Control of the growth of single-celled organisms such as bacteria and fungi is a constant problem. We wish to encourage their growth in the industrial preparation of alcohols and anti-cancer agents [1] and in our digestive systems where they produce vitamin K2 [2]. On the other hand, we also want to rid ourselves of them when they infect us. Some infections, like tuberculosis, continue to be a problem. The clinical approach to curing tuberculosis in humans itself is famous because of the innovation of using several drugs with different modes of action, simultaneously.

Sadly, even this approach does not work for para-tuberculosis, an incurable condition similar to tuberculosis that affects ruminants, including cattle. The infection is a problem both for animal welfare and food safety reasons [3].


Fig. An example of a phosphatidylinositol mannose lipid, PIM2.

The incurable nature of para-tuberculosis raises a real problem for us to solve. Furthermore, it is an inter-disciplinary research problem: there are elements of microbiology/mycology, animal farming, toxicology, chemistry and maybe even food science. The work of such an unholy mixture of backgrounds can be informed and possibly even inspired by the work of a group of a Japanese-British-German collaboration, that was published recently. Hanashima et al. have shown that there is an endogenous protein in mammals that binds to a major component of the membrane of mycobacteria [4]. This component is called phosphatidylinositol mannoside (PIM) and is really a collection of several similar compounds [5, 6] of which a simpler example is shown in the Fig.

The protein is called ZG16p and was initially discovered in the pancreas of rats and later in the digestive system of humans [7]. There is therefore a protein that may be involved in the immune response to para-tuberculosis in all of us and may provide the basis for continued research into ways of tackling these kinds of infection without using anti-biotics. What if similar proteins could be engineered for tackling other diseases? This may be part of an adequate response to the increasing ineffectiveness of anti-biotics. And perversely, tuberculosis may once again provide the inspiration for our approach to tackling infectious disease.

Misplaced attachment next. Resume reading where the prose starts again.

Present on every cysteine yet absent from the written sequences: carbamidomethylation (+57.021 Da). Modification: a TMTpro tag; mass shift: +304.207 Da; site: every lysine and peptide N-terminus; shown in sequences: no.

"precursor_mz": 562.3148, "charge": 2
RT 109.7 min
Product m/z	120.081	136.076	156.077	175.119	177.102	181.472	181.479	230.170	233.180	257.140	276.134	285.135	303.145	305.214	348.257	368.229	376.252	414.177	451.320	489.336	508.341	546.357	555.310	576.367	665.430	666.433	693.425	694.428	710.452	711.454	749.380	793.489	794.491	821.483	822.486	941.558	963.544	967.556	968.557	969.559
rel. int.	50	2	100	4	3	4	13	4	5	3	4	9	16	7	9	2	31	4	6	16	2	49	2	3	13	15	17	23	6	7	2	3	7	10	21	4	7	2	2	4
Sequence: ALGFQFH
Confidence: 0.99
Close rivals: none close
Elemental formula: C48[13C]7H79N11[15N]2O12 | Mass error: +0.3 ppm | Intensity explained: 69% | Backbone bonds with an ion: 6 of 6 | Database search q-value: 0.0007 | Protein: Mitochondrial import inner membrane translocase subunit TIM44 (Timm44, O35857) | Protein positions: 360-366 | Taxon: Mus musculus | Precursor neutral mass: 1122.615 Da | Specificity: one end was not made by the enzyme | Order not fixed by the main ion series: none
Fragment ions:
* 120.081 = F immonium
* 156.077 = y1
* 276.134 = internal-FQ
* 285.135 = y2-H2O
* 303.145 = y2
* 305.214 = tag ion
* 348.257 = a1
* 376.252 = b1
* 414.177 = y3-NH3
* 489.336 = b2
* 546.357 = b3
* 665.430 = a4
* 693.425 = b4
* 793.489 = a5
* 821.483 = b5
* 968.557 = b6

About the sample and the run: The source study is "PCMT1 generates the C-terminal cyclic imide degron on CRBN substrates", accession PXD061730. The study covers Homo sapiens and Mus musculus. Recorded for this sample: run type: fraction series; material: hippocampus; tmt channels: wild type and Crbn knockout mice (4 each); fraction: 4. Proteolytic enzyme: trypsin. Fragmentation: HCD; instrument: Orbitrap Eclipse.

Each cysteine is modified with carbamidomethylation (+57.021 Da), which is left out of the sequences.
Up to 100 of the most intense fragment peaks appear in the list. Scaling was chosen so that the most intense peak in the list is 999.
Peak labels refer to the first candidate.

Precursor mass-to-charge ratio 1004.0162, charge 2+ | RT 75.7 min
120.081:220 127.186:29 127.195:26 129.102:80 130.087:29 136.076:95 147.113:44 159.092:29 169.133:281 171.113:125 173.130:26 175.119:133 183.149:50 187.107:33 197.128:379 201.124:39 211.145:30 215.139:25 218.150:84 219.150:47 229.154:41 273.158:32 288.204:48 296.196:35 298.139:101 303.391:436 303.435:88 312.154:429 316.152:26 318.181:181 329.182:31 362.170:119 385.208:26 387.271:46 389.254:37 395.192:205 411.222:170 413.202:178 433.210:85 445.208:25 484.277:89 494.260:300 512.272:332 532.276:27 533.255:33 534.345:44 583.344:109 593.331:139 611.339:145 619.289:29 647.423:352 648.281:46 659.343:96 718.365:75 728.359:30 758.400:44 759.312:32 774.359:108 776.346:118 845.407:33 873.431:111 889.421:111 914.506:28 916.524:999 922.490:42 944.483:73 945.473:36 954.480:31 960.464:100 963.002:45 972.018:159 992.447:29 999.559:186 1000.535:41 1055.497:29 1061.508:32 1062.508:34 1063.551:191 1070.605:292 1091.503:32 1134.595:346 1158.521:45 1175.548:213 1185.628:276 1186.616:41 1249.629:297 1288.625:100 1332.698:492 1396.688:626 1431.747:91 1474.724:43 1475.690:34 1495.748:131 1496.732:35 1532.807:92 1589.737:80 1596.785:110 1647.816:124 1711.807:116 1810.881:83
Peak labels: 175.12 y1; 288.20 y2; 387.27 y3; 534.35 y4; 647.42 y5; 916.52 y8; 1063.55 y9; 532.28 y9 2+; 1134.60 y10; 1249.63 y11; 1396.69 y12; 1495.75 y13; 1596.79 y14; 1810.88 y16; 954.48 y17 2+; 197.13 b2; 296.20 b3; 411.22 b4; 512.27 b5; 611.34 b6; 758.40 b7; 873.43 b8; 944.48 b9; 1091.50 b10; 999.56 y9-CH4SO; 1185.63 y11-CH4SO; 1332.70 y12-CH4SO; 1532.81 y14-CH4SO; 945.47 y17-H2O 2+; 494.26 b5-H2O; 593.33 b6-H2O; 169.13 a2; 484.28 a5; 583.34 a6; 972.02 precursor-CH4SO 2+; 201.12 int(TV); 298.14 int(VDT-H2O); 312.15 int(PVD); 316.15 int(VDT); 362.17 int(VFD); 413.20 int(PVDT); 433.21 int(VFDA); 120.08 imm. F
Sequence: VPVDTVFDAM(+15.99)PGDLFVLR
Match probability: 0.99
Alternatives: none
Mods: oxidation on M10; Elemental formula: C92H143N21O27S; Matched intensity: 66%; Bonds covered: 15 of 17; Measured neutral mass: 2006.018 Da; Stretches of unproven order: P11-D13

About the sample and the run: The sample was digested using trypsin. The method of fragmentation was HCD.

[1] H. Ueda, H. Nakajima, Y. Hori, T. Fujita, M. Nishimura, T. Goto, M. Okuhara, The Journal of Antibiotics, 1994, 47, 301-310. DOI: 10.7164/antibiotics.47.301

[2] R. Bentley and R. Meganathan, Microbiology Reviews, 1982, 46, 241–280.

[3] N. Sung, M. T. Collins, Applied Environmental Microbiology, 2000, 66, 1334–1339.

[4] S. Hanashima, S. Gçtze, Y. Liu, A. Ikeda, K. Kojima-Aikawa, N. Taniguchi, D. Varûn Silva, T. Feizi, P. H. Seeberger, Y. Yamaguchi, ChemBioChem, 2015, 16, 1502 – 1511. DOI: 10.1002/cbic.201500103

[5] Y. S. Morita, J. H. Patterson, H. Billman-Jacobe, M. J. Mcconville, Biochemical Journal, 2004, 378, 589–597. DOI: 10.1042/BJ20031372

[6] G. D. Sprott, C. J. Dicaire, K. Gurnani, S. Sad, L. Krishnan, Infection and Immunity, 2004, 72, 5235–5246. DOI: 10.1128/IAI.72.9.5235–5246.2004

[7] H. Tateno, R. Yabe, T. Sato, A. Shibazaki, T. Shikanai, T. Gonoi, H. Narimatsu, J. Hirabayashi, Glycobiology, 2012, 22, 210–220. DOI:10.1093/glycob/cwr130